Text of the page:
Text messages between Mayor Mitch Landrieu and his chief of staff show the mayor’s top advisers urged him to return to New Orleans the day after the Aug. 5 flood instead of waiting until after the conclusion of a national security leadership conference at the Aspen Institute in Colorado.
Weeks into the crisis, which has cast a long shadow over his administration, Landrieu said publicly that he regretted not coming home immediately — though he has also said his presence in New Orleans likely would have made no difference.
The text messages, along with cellphone logs from the period in question, were obtained by WWL-TV through a public records request. They shed new light on what Landrieu knew about the flooding and when.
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Against the advice of his top staff, Landrieu stayed in Aspen on Sunday, Aug. 6, the day after the flood, to speak at the home of financial analyst Leah Zell on a panel titled “The Home Front: A Group Discussion About Domestic Politics.”
The day before, the rain had begun falling at 1 p.m., and low-lying areas of the city started filling up with water when pumps maintained by the New Orleans Sewerage & Water Board had difficulty keeping up.
By 4 p.m., the rain was still coming down and 911 calls about the flooding were pouring in to the city’s emergency agencies.
Screen shots of text messages from Landrieu’s two cellphones show the mayor first asked his chief of staff, Brooke Smith, about the flooding at 5:28 p.m. Central time.
“Is all ok?” Landrieu texted to Smith.
She replied, “Lots of rain and street flooding at the moment. Am on call with (Emergency Operations Center) and comm(unication)s. Will update shortly.”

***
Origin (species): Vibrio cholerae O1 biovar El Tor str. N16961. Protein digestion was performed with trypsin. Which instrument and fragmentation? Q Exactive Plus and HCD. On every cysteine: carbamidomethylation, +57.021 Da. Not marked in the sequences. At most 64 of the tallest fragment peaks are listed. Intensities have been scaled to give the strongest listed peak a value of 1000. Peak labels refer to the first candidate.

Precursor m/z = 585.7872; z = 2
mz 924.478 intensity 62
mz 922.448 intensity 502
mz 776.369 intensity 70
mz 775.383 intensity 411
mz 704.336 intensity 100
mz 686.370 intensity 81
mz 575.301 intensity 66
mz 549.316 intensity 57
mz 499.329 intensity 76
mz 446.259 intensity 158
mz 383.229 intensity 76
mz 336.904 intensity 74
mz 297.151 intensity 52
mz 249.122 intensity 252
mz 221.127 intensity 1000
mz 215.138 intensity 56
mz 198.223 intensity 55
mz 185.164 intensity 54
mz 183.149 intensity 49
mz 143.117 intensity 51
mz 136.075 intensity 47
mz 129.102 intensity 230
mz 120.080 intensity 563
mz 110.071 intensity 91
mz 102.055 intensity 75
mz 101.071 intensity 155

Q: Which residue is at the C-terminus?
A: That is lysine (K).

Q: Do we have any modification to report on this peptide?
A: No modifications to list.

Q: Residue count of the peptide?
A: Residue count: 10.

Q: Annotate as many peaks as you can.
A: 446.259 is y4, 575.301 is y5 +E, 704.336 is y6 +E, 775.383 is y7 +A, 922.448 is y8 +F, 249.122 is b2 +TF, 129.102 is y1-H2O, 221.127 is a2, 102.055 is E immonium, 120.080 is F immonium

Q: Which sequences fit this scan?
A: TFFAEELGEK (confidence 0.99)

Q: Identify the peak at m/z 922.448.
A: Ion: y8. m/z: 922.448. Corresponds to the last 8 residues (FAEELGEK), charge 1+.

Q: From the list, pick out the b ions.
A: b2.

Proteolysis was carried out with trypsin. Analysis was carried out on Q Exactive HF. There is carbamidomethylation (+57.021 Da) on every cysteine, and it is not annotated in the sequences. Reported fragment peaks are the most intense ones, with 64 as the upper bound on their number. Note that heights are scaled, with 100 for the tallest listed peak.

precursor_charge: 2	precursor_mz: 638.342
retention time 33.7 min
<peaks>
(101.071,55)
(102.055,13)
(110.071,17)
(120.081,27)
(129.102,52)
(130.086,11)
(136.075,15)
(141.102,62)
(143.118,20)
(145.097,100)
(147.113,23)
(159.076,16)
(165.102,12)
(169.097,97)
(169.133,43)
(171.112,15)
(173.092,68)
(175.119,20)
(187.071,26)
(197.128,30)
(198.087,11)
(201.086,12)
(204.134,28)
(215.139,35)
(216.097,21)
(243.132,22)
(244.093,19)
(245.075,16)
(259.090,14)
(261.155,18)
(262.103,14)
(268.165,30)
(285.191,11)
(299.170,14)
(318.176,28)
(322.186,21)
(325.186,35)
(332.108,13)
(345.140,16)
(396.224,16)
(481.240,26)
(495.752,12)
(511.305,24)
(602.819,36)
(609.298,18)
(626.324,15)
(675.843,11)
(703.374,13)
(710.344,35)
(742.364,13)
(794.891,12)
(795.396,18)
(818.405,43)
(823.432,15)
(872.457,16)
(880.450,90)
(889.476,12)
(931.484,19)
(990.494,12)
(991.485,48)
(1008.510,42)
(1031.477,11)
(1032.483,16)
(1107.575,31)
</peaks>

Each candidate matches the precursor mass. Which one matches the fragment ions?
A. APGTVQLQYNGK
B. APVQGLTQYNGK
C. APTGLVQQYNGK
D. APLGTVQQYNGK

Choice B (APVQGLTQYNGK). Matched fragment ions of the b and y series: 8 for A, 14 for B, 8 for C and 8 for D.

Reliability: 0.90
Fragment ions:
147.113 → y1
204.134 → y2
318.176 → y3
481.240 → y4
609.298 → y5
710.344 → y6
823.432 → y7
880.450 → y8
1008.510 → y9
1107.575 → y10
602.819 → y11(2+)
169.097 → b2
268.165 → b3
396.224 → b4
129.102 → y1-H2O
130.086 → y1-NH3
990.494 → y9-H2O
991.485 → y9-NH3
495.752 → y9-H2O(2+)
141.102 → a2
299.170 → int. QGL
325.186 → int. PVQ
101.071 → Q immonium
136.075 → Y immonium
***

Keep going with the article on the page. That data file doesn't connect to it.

Ten minutes later, Jefferson Parish Councilman Chris Roberts texted Landrieu: “Not sure how bad water situation is by you guys but all of our fire departments have boats. If you guys need assistance just let us know.”
Landrieu forwarded that text to New Orleans Homeland Security Director Aaron Miller, adding: “From jeff parish. What’s up.”
Miller replied, “Received. A rain band has stalled out. Causing excessive street flooding no reports of emergency rescues needed.”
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In fact, the first calls to 911 had come in a couple of hours earlier, around 3:17 p.m. In some of those calls, residents simply reported the flooding and questioned whether the drainage pumps were working. But in others, callers were seeking help getting out of cars stuck in the flash flood.
Images of residents slogging through flood water and homes and businesses being inundated dominated local newscasts in New Orleans at 6 p.m.
An hour later, Gov. John Bel Edwards texted Landrieu, “Mayor: I’m in Aspen at (Democratic Governors Association) meeting. You need any help with rain/flooding in Nola”.
Landrieu responded: “We are in touch with your team and will make requests as needed. We are good at the moment. I am in Aspen as well at Aspen Institute. I have been in touch with my team. But I think we are ok.”
An hour later, at 8:16 p.m., Landrieu forwarded the governor's question to his chief of staff.